Chandler’s remarks invite the questions: In the chicken-egg calculus of NBA franchise management, how big a role do—or should—personnel changes make in improving the overall environment? Might it be more important to establish the cultural cachet first, thereby making it easier to attract the kind of players that fit the proverbial mold?

Approached from this perspective, the words Chandler chose were no accident. With one year left on his contract and little to no chance of being traded, he understands he—and in some ways the Knicks writ largely—can’t afford to let the moves define the movement.

Quite literally can’t afford: With close to $91 million in committed salaries heading into the 2014-15 season, per, any additions the Knicks make will have to be made at the fringe’s fringe. Should Anthony bolt, the Knicks would still be upward of $9 million to $10 million over the expected luxury tax.

Either way you slice it, New York is looking at a short-term scenario wherein any roster upgrades are bound to be prohibitively expensive—even for a media mogul of James Dolan’s considerable caliber.

PHOENIX - MAY 23:  Lamar Odom #7 talks to head coach Phil Jackson of the Los Angeles Lakers in Game Three of the Western Conference Finals against the Phoenix Suns  during the 2010 NBA Playoffs on May 23, 2010 at US Airways Center in Phoenix, Arizona.  Th
Andrew D. Bernstein/Getty Images

Fans are already looking at the summer of 2015, with its sterling class of free-agent stars, as the moment when Jackson's magnetism will work the most magic. Until then, and almost irrespective of Anthony's looming decision, there are liable to be plenty of organizational growing pains—so it goes with a roster that remains conceptually ill-fitting.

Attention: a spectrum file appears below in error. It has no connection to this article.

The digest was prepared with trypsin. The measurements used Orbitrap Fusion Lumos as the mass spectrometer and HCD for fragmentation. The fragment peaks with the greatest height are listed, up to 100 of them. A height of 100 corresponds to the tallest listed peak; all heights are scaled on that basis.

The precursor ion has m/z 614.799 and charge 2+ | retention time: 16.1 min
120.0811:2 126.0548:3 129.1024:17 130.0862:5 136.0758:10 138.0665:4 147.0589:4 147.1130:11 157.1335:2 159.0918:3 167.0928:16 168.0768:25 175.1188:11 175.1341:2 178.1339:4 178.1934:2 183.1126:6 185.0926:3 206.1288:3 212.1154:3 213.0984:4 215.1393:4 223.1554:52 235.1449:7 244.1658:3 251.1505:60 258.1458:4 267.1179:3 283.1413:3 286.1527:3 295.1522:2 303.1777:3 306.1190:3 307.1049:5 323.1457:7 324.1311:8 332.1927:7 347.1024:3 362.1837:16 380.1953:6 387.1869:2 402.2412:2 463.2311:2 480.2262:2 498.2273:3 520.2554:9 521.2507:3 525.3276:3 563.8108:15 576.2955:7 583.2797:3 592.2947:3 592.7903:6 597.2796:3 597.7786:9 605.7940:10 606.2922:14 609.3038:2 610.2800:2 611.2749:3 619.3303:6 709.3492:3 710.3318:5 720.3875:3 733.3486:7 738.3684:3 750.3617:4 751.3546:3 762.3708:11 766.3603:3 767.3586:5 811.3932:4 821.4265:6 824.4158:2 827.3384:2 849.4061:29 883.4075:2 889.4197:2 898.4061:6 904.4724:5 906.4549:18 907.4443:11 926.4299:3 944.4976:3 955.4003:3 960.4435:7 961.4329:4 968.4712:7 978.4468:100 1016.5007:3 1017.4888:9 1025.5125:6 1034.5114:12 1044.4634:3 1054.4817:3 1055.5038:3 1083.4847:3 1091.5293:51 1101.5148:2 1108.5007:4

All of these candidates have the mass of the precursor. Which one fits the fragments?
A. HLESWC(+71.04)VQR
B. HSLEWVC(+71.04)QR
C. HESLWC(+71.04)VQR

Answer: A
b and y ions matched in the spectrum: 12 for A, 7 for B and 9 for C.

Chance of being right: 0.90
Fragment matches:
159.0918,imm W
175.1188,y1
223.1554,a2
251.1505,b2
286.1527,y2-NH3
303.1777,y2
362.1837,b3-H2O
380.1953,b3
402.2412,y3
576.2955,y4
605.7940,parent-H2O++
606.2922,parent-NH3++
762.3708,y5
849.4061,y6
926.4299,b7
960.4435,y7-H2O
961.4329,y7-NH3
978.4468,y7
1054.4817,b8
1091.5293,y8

In the meantime, the Knicks might be able to land a few aging veterans to help expedite Jackson’s cultural coup, something the "Zen Master" has arguably already attempted with the recent signing of former Los Angeles Lakers acolyte Lamar Odom.

Odom’s personal struggles have been well-documented, so much so that one can’t help but question how, exactly, his signing amounts to any kind of cultural clarion call.

It’s a fair question. But if remarks he made during his inaugural March 18 press conference can be believed, Jackson’s commitment to his players is one he feels is paramount to a healthy basketball organization—a family, in the truest sense possible:

They should have the security in knowing that they’re going to be supported by the organization and the coaching staff. It’s a very tenuous world as it is to be a player. So, putting yourself on the line, you need to have that support. This is something we want to build for them.

Even if Odom’s basketball tank winds up empty, the message his signing sends, both as a bellwether for the imminent installation of the triangle offense and as a gesture of genuine basketball loyalty, is an important one.

No one, least of all Jackson, expects the fumes wrought by Dolan’s truly toxic tenure to be aired out over a single summer. And it’ll likely be years before the effects of Jackson’s influence, from front-office changes to free-agent signings, are fully felt.

But so long as each and every move points to some kind of method—moral as much as mathematical—Jackson and the Knicks can at least begin the process of proving that, with the love and respect that only a true family reflects, the finances will take care of themselves.